BOSTON -- Larry Brown exited quickly and quietly as the buzzer sounded at the end of a disastrous overtime, putting his head down and checking the top button on his dark blue sports coat as he shuffled toward the locker room to review everything that had gone wrong.
To start with, there were 15 missed free throws, 10 fewer offensive rebounds, 22 turnovers and a 10-point deficiency in second-chance points. But those were merely the most egregious of the numbers, and a far larger problem was exposed as the Knicks scored just six points to Boston's 20 in the final five minutes of Brown's debut game, a 114-100 overtime loss Wednesday night to the Celtics.
"I think we got discouraged a little bit," Brown said in the hallway outside New York's locker room moments later. "In overtime, they made every hustle play."
Discouraged only begins to tell the story. Discombobulated, disheveled, disheartened, disgusting. How many dis words does one need to display to properly diss a team that completely crumbled when it came time to assert themselves?
Most troubling for the Knicks was the way their best players were outshone by their counterparts.
The best center on the court was Mark Blount, not Eddy Curry. The best point guard was Delonte West, not Stephon Marbury. The guys making the big plays in overtime were Paul Pierce, Ricky Davis and Raef LaFrentz, not Matt Barnes, Davis and Jamal Crawford.
Especially not Crawford.
The shooting guard who learned before tipoff that he had lost his starting job to Quentin Richardson found himself playing in crunch time because Richardson was too sore to be fully effective. Crawford threw away a pass and had a shot blocked during a 39-second span of overtime in which Boston's lead went from seven to 13, ending all doubt. But those poor plays were only a sampling from Crawford, whose out-of-control shot selection and slipshod decision making will have to be one of the first things Brown tries to rein in.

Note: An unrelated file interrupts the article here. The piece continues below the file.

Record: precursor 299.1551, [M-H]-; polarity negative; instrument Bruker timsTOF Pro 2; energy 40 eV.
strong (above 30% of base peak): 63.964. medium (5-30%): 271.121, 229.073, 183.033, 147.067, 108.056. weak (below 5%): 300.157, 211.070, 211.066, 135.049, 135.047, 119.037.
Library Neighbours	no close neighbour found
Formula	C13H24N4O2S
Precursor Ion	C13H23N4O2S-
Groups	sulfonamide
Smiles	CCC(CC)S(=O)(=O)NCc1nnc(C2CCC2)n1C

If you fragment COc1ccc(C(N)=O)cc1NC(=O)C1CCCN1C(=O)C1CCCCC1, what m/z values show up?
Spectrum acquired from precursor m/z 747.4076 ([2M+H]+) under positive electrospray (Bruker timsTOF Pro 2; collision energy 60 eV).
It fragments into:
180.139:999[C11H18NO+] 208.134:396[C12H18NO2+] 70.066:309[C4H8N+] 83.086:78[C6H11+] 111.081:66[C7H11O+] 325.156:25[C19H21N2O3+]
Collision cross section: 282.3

Crawford ended up with six turnovers, while Marbury had five and shot just 5-for-12 from the foul line. Curry also missed seven free throws, and he repeatedly failed to step outside and guard Blount as the Celtics' center kept hitting jumpers.
Crawford acknowledged that Boston had made all the hustle plays, while Marbury defended the Knicks by saying all their mistakes were correctable.
But it came down to this: A win was within the Knicks' reach, and it would have been a tremendous ego boost if they had started the season by bringing something positive back to New York for the home opener. Instead, they are already saddled with a losing record that seems befitting -- at least at this point -- for a team that simply broke down when confronted with its first tough test. That's why Brown was so stonefaced as he made his hasty retreat, perhaps becoming even more aware of the fact that he's now in charge of a team so accustomed to losing that it seemed to come naturally to them in overtime.
Chris Sheridan, a national NBA reporter for the past decade, covers the league for ESPN Insider. To e-mail Chris, click here.